>>>>>> which is how we use transactions. Another is to add the concept of a
>>>>>> catalog as a special kind of object store.
>>>>> 
>>>>> Hi Nikunj,
>>>>> 
>>>>> Thanks for replying! I'm very interested in getting this stuff sorted
>>>>> out pretty quickly as almost all other proposals in one way or another
>>>>> are affected by how this stuff develops.
>>>>> 
>>>>>> Here are the main areas I propose to address in the editor's spec:
>>>>>> 
>>>>>> 1. It is time to separate the dynamic and static scope transaction
>>>>>> creation so that they are asynchronous and synchronous respectively.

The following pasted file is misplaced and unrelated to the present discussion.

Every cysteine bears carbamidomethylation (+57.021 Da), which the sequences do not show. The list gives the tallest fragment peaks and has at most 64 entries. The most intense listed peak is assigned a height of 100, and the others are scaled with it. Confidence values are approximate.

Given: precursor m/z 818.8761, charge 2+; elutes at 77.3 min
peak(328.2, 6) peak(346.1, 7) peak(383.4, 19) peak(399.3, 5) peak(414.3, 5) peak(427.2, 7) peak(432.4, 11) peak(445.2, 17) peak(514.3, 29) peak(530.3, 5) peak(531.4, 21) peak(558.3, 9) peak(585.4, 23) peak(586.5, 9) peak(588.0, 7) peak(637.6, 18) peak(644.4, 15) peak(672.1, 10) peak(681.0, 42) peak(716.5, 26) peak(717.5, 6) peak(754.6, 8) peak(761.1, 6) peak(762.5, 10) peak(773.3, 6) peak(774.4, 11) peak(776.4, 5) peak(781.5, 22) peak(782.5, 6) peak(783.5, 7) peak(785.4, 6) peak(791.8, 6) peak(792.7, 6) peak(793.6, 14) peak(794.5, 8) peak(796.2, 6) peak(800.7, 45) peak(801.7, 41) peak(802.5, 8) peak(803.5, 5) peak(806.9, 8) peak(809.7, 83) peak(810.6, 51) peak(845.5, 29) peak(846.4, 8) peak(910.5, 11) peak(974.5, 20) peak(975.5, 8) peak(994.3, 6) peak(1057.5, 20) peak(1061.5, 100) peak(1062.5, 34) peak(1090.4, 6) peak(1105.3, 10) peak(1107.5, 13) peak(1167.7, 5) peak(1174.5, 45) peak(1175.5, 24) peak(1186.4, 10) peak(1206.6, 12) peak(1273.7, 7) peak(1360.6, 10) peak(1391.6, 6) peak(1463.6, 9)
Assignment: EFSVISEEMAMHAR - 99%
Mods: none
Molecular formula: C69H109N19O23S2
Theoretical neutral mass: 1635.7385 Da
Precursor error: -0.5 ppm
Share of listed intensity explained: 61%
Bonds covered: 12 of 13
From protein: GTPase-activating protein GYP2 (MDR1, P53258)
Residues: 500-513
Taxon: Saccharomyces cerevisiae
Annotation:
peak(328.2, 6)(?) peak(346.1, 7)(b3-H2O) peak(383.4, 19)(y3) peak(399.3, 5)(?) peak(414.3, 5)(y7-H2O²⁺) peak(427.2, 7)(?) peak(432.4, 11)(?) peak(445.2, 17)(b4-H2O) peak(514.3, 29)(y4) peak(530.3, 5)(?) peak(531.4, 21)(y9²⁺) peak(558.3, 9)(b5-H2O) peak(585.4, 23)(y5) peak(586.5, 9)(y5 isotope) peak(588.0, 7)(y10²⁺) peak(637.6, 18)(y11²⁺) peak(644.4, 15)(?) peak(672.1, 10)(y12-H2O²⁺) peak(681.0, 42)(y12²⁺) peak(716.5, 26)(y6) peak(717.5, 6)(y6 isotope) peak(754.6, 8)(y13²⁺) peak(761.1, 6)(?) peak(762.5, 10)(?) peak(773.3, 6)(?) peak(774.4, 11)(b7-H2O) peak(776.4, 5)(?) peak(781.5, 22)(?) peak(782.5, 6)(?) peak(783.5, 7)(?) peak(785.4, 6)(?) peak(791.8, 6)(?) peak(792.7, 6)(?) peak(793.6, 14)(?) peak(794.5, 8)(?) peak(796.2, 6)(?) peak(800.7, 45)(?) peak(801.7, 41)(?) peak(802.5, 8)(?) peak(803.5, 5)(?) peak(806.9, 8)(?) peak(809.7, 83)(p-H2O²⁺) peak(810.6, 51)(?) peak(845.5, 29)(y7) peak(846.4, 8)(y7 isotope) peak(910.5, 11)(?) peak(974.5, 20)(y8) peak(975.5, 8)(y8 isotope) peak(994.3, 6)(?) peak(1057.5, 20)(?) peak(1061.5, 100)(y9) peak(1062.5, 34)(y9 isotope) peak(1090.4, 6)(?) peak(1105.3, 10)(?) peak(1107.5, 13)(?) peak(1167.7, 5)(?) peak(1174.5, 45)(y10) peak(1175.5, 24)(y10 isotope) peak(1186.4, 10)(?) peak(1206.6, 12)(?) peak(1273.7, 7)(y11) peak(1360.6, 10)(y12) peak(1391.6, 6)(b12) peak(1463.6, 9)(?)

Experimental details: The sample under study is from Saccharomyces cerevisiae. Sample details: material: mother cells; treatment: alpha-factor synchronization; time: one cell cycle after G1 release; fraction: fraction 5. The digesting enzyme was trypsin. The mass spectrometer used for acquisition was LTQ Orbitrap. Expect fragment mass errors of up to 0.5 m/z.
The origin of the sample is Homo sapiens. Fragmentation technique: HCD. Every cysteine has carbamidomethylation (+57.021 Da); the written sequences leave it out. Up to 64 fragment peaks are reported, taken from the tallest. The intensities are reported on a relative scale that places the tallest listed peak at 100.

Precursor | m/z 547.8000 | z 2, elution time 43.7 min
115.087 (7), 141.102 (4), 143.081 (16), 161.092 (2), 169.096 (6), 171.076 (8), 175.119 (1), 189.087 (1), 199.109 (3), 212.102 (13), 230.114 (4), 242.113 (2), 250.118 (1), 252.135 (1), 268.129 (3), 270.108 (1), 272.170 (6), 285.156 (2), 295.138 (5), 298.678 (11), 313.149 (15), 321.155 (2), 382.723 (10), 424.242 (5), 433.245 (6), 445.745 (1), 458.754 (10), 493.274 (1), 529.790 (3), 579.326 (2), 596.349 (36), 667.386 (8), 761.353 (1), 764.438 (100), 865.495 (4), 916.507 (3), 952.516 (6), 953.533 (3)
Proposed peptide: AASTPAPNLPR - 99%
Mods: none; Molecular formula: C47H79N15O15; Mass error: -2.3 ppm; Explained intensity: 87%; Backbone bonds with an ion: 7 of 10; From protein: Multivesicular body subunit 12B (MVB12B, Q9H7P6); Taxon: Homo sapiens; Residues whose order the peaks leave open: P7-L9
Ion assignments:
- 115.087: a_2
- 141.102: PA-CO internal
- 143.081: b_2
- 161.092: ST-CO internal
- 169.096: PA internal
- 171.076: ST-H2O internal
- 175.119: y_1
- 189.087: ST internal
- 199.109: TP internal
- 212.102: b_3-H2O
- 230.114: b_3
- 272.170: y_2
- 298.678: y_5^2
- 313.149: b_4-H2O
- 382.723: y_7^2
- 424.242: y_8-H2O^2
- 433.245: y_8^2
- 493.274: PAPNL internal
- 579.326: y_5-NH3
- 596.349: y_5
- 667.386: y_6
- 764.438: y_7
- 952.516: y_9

>>>>> 
>>>>> I don't really understand what this means. What are dynamic and static
>>>>> scope transaction creation? Can you elaborate?
>>>> 
>>>> This is the difference in the API in my email between openTransaction
>>>> and
>>>> transaction. Dynamic and static scope have been defined in the spec for
>>>> a
>>>> long time.
>>> 
>> 
>> In fact, dynamic transactions aren't explicitly specified anywhere. They are
>> just mentioned. You need some amount of guessing to find out what they are
>> or how to create one (i.e. pass an empty list of store names).
> 
> Yes, that has been a big problem for us too.
> 
>>> Ah, I think I'm following you now. I'm actually not sure that we
>>> should have dynamic scope at all in the spec, I know Jeremy has
>>> expressed similar concerns. However if we are going to have dynamic
>>> scope, I agree it is a good idea to have separate APIs for starting
>>> dynamic-scope transactions from static-scope transactions.
>>> 
>>